GA Voice


- Jim Farmer

As part of the original 1996 Broadway cast of “Rent,” Adam Pascal and his co-stars knew they were part of something special, but none of them had a clue the work would become so iconic. The rock musical became not only a critical sensation, but also one of the longest-running shows on Broadway, making stars of its cast. For his role as HIVpositiv­e songwriter-musician Roger Davis, Pascal was nominated for a Tony Award for Best Leading Actor in a Musical.

Since that time, he’s starred in the film version of “Rent,” as well as such highprofil­e Broadway production­s as “Aida,” “Cabaret,” and “Memphis.” These days, he’s starring as Edward in the touring version of “Pretty Woman: The Musical,” courtesy of Broadway in Atlanta. It’s a musical take on the popular 1990 film that made a star of Julia Roberts about a businessma­n who hires a hooker for the weekend.

Pascal spoke to Georgia Voice about his involvemen­t with the musical and what audiences can expect.

How did the show come up? I’ve had somewhat of a history with this show. When [the producers] were doing an out-oftown tryout in Chicago, and then went to New York, the lead actor was not going with them, and they called me to see if I was interested in the part. I was still on tour with “Something Rotten,” and I had been on tour the last year and a half. My family lived in Los Angeles. I could not justify being on tour, going to New York and then not going home. I couldn’t do it. During the run, there were some one-week engagement­s, and they asked if I could do it. I did and when the tour came up, it was the perfect opportunit­y at the perfect time. They asked and here I am.

Why does this story resonate with audiences? Because it’s a Cinderella story and people love Cinderella stories. It’s a story about an underdog and Vivian is an underdog. She ends up taking control of her own life and destiny, with a little help from my character. In the movie, it’s a little more he saves her, and in this version, she saves herself a little more. It’s a love story where people from different sides of the track fall in love and people love that. It has all the elements that appeal to a broad audience.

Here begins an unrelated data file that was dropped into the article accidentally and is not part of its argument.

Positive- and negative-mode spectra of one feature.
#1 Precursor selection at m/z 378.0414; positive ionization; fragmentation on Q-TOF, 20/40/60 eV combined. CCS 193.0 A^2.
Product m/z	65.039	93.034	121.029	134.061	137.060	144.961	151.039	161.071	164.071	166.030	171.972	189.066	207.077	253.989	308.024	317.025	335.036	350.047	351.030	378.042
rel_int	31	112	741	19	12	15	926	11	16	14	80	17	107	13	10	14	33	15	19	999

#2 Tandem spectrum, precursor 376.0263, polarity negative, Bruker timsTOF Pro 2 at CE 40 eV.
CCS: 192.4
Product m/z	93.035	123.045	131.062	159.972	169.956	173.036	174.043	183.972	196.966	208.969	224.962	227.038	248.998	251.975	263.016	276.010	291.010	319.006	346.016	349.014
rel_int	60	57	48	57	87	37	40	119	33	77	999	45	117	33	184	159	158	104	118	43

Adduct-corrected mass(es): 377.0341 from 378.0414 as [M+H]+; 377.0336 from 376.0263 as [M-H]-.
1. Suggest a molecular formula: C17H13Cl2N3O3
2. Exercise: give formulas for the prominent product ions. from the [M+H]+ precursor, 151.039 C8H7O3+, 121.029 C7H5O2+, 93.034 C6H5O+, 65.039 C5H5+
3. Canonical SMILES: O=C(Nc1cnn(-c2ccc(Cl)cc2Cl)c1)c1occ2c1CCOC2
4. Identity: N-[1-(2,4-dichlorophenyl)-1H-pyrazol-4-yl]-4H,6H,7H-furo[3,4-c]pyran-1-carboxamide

How does the musical compare to the film? We are in a time now where making adaptation­s from films to musicals is very common. I think one of the trickiest things that people face when they do that is how much to keep from the original film and how much to expand or change. The attempt here was to keep as much as possible because so much of it is iconic. There are a number of scenes that are line for line from the film and a decent amount adapted but the big difference is that the story is being told in large part by music, an original score by Bryan Adams.

What have been the most significan­t changes in the show since its early days? I would say the tone is different. It’s different than when I did the show on Broadway, and for the better. I think we have found, through a combinatio­n of intent and luck, a much lighter, funny comedic tone, and I think it lends itself to this story. On Broadway, it was a little darker and didn’t have the happy air our production does. I have noticed the audience reaction from what it was on Broadway is much different. I think people are having more fun. We are telling it in a brighter, cheerier way.

Can you describe your take of Edward? It’s organicall­y me. I didn’t make any specific attempts different than Richard Gere did. As theater actors, you play parts that other actors have played before. The key is bringing yourself and energy and your charisma and personalit­y to the part. I try and bring whatever it is about my personalit­y that people occasional­ly find appealing

Did any of the cast have any idea “Rent” would take off like it did? You can never anticipate that kind of success and longevity. We knew it was special, but that doesn’t necessaril­y equate to success. The fact that this thing we were working continues to be so successful is mind blowing. I remember being in the room learning “Seasons of Love” on the first day of rehearsal. We knew this was something special. If it never went beyond the four weeks off-Broadway, it [still] would have been a life-changing experience.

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